One genuinely assumes that the people of Lebanon have experienced the worst they can, especially after the August 4 Beirut port explosion, the destruction of which still echoes in the sleepless nights of many Lebanese as they try to confront their trauma.
Yet the visit of Ismail Haniyeh, deputy head of Hamas, to Lebanon this week clearly shows that Lebanese’ trouble and suffering is far from over.
Haniyeh’s visit to Beirut comes as Lebanon tries to muster international support to salvage what remains of its economy and rebuild its ravaged capital. Lebanon is currently at a crossroads and is trying to woo Western donors to bail it out, many of which designate Hamas as a terrorist organization. The US has designated Haniyeh as a terrorist and has sanctioned him.
The fact that Haniyeh arrived in Lebanon from Turkey where President Recep Tayyip Erdogan received and granted the Hamas leader Turkish citizenship makes his Lebanon incursion even more perilous, as it clearly reflects the extremist nexus between Turkey, Qatar and Iran – all of which have shares in Hamas.
The real story of Haniyeh’s visit is not that Hezbollah welcomed him warmly, nor that Hamas used his visit to reaffirm its dominance over the Ain al-Hilwi camp, one of the biggest Palestinian refugee camp, but rather that Haniyeh received a royal reception by the Lebanese state and from a member of the political elite, Speaker of Parliament Nabih Berri.
Haniyeh’s meeting with Nasrallah is somewhat expected as both are member of the same pro-Iran axis. But the question remains why would the Lebanese state grant Haniyeh and his delegation a visa to tour the country, and why would Berri and the outgoing Prime Minister Hassan Diab extend to Haniyeh the honors reserved for the legitimate representative of the Palestinian people, Mahmoud Abbas, which Hamas continues to undermine and challenge thus, dividing the ranks of the Palestinian people.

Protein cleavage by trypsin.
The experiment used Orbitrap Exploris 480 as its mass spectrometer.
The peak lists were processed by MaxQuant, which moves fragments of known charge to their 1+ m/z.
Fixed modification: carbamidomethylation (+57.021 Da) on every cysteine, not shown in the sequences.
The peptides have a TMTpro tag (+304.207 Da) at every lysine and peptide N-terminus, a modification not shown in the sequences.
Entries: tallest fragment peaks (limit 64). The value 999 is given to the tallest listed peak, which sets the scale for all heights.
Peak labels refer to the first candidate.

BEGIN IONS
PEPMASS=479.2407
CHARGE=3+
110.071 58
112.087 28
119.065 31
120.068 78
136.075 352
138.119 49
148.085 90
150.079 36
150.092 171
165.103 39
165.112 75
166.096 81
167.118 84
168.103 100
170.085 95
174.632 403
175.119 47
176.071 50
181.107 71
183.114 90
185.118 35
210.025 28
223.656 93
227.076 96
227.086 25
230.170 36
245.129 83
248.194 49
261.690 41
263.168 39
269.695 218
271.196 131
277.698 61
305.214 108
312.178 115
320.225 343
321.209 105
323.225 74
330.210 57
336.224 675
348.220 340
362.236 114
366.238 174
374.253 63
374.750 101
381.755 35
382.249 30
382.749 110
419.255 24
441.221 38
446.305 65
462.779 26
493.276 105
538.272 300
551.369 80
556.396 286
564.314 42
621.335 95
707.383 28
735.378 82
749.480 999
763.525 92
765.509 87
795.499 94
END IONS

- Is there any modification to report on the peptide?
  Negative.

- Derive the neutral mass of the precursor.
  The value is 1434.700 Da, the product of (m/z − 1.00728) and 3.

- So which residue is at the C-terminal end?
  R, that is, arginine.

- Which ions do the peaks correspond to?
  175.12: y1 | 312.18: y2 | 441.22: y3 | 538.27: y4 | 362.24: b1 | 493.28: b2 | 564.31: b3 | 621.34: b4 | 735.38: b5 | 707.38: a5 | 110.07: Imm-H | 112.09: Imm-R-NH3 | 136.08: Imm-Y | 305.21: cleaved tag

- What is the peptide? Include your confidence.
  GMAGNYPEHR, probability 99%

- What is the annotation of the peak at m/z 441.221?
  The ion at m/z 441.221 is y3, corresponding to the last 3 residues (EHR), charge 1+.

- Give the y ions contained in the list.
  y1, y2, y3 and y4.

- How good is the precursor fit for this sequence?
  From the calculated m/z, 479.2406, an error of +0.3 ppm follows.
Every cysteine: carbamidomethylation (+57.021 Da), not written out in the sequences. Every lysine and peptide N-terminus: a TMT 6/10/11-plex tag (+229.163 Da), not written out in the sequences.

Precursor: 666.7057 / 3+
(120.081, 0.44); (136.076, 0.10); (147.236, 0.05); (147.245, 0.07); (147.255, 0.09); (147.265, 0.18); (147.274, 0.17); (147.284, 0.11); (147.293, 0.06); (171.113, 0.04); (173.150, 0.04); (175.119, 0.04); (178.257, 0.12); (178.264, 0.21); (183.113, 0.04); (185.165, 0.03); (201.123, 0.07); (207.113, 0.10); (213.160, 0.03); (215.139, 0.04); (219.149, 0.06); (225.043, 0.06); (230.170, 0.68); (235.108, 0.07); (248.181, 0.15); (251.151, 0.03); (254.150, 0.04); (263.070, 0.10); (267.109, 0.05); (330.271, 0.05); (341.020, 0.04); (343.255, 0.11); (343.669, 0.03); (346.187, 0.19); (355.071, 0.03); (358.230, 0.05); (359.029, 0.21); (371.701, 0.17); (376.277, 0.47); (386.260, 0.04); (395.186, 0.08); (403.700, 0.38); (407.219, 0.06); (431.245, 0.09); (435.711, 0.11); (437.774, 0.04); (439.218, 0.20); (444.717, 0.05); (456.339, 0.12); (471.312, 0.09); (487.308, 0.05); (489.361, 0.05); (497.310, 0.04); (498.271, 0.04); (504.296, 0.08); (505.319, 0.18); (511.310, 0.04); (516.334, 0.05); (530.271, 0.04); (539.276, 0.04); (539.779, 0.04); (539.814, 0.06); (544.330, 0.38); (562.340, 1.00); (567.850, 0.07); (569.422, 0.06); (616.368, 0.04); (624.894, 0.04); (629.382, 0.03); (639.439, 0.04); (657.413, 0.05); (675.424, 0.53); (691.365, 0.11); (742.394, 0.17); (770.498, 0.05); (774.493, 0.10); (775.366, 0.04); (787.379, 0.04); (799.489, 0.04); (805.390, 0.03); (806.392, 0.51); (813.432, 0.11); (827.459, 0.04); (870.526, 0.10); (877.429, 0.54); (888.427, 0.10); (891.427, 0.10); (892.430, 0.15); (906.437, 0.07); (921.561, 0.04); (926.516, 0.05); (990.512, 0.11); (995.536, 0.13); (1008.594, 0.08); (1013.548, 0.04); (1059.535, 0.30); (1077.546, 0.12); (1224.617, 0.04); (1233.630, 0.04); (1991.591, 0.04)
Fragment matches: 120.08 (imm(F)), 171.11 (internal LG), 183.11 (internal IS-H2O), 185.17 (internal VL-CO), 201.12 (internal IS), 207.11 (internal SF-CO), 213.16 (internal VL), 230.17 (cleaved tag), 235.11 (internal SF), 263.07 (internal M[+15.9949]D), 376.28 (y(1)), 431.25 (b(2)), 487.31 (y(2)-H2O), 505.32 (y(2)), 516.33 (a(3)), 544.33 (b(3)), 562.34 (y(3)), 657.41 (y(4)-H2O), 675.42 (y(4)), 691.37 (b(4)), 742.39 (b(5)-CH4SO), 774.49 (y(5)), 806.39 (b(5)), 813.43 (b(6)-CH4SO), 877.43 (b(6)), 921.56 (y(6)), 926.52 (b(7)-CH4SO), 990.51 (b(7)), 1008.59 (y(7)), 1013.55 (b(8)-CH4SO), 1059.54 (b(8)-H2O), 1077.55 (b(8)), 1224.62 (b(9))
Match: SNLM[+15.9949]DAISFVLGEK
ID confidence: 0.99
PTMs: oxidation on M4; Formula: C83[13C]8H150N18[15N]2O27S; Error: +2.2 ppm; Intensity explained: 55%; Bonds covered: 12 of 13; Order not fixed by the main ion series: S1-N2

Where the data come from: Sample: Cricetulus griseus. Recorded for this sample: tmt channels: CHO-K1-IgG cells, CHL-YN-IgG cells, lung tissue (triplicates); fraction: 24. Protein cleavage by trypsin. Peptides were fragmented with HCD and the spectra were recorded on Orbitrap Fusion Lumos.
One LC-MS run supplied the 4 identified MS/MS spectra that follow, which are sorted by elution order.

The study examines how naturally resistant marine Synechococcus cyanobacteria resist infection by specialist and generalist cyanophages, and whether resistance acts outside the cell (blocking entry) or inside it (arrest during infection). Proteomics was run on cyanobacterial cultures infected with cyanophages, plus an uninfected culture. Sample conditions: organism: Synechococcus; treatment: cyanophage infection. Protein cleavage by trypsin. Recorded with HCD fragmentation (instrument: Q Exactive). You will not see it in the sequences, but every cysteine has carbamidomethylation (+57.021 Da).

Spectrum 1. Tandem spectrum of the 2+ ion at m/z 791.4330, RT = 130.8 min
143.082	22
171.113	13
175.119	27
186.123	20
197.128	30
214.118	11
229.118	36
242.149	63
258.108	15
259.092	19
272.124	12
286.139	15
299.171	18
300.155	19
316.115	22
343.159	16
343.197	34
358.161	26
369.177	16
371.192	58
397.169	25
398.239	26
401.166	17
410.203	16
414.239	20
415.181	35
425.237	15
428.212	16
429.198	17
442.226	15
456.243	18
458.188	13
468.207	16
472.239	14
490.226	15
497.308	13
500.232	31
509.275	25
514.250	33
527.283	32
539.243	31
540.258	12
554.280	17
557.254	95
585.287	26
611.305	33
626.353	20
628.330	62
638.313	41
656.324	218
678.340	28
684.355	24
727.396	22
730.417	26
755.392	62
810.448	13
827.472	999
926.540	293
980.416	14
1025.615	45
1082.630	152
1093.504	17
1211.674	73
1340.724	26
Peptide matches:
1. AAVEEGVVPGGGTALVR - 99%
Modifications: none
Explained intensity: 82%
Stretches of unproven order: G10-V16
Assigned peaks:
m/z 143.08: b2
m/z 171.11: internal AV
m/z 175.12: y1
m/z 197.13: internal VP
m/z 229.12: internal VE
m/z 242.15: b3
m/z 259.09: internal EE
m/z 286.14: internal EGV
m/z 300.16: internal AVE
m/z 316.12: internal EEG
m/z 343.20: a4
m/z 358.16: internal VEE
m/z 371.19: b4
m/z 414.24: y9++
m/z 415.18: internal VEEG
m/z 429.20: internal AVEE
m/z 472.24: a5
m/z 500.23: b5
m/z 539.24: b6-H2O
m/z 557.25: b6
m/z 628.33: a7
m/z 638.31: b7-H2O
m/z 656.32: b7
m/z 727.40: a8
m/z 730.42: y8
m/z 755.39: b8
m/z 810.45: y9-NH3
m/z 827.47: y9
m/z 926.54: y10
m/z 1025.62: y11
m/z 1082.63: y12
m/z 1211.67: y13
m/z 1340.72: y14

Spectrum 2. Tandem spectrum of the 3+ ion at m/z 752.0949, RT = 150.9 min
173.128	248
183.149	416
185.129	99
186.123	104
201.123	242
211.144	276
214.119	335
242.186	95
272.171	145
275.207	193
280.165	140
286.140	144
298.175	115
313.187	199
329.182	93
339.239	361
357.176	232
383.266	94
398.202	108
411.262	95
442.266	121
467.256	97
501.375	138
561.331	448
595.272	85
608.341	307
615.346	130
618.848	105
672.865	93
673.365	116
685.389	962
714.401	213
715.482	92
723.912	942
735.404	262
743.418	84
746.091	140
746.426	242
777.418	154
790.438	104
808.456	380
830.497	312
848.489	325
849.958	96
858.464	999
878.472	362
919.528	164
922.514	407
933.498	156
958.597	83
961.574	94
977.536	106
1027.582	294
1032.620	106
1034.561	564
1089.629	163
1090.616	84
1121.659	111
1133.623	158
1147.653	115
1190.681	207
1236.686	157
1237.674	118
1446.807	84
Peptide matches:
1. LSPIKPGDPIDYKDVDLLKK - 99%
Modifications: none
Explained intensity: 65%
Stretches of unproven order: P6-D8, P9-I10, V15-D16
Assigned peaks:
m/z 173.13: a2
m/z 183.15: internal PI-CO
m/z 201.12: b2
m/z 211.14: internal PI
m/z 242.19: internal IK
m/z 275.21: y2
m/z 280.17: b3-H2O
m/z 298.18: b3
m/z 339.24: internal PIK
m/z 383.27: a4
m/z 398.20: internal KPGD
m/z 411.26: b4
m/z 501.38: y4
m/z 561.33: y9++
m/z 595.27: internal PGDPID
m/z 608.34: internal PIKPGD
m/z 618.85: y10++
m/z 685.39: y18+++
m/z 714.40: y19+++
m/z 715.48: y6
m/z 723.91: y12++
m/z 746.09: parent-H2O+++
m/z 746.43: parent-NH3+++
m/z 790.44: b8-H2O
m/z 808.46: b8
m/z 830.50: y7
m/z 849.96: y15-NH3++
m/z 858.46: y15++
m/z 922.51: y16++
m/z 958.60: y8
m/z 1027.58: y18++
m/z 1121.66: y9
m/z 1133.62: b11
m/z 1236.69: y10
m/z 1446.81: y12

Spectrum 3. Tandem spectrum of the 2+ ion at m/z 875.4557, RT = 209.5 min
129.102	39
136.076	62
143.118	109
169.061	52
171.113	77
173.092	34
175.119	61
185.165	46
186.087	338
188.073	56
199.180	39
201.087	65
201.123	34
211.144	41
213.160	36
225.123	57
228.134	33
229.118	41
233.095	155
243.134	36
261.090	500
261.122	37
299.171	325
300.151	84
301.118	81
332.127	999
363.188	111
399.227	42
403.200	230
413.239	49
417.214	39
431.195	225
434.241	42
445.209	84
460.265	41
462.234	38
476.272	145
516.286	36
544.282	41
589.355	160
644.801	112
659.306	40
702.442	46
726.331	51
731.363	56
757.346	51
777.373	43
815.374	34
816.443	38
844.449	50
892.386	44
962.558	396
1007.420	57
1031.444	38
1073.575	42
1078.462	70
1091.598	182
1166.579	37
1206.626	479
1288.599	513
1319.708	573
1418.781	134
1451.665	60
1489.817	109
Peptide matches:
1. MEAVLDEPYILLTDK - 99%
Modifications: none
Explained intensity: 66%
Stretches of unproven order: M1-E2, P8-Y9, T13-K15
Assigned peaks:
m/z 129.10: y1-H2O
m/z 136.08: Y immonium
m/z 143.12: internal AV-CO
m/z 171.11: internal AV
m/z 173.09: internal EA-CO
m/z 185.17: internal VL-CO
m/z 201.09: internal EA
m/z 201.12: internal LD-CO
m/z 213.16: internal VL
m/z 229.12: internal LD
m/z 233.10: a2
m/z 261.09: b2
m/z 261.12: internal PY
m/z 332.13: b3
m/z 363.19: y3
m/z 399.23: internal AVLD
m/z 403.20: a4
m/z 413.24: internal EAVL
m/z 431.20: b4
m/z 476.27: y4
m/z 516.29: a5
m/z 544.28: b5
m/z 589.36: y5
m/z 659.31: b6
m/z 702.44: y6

Perhaps more importantly, while the Lebanese state treated Ismail Haniyeh as a statesman, his actions reflected that of a militia leader that has no respect for Lebanon nor its frail sovereignty. At Ain al-Hilwi, Haniyeh was hoisted up by his supporters who were armed to the teeth, in a blatant disregard to the Mahmoud Abbas’ brave commitment to “abide by Lebanon’s decision on arms in refugee camps.” Lebanon historically has not involved itself with security inside the camps, saying that the matter will be left to Palestinians living there.
Hamas’s military parade thus comes as a threat to Lebanon as it reminds them, as well as the United States and Hezbollah, that the extremist group has recourse to the arms within the camps.
From the camp, Haniyeh threatened that Hamas’ rockets could reach Tel Aviv and beyond. However, this threat has no real weight, and he is better off issuing these threats from Gaza, instead of Sidon, which is 453 kilometers from Tel Aviv.
Hamas, Hezbollah and their fellow followers are not in the business of fighting Israel – at least not as a priority for the time being – but rather they benefit from Iran, Turkey and Qatar’s ongoing efforts to promote discord and conflict.
If the Lebanese had any hopes of French President Emmanuel Macron’s initiative set forth after the explosion succeeding, Haniyeh’s unwelcomed visit laid these hopes to rest. Much of Lebanon’s wishful thinking dictates the Arab Gulf states offering financial assistance to Lebanon provided the latter succeeds in containing Hezbollah and maintaining neutrality, something that France promised to achieve with its proposed plan.
Haniyeh further used his visit in Lebanon as a platform to attack the Gulf states and to target the recent United Arab Emirates-Israel peace deal. This will only add to Lebanon’s isolation vis-a-vis the Arabs, and threatens the 300 Lebanese expats who work in the UAE, who might be sent home for the actions or rather inactions of their government.
The Lebanese state would have been wiser to deny the visa to Haniyeh or rather to treat him as the true rebel rouser he really is. Repeatedly, Lebanon has allowed Iran to interfere in domestic affairs, including allowing Qais al-Khazali, the leader of the Iran-backed, Iraq-based Asaib Ahl al-Haq militia, to tour Lebanon’s southern border. Lebanon has also received the Venezuelan and Iranian foreign ministers who have only delivered empty promises of economic salvation. These moves show the world that
Lebanon has no wise men, only archaic politicians whose time has come.
Haniyeh might have left Lebanon, but the damage his visit has done to Lebanon is only matched by the docility of the Lebanese who remained silent while their country was peddled out to serve Iran and its fathomless appetite for destruction.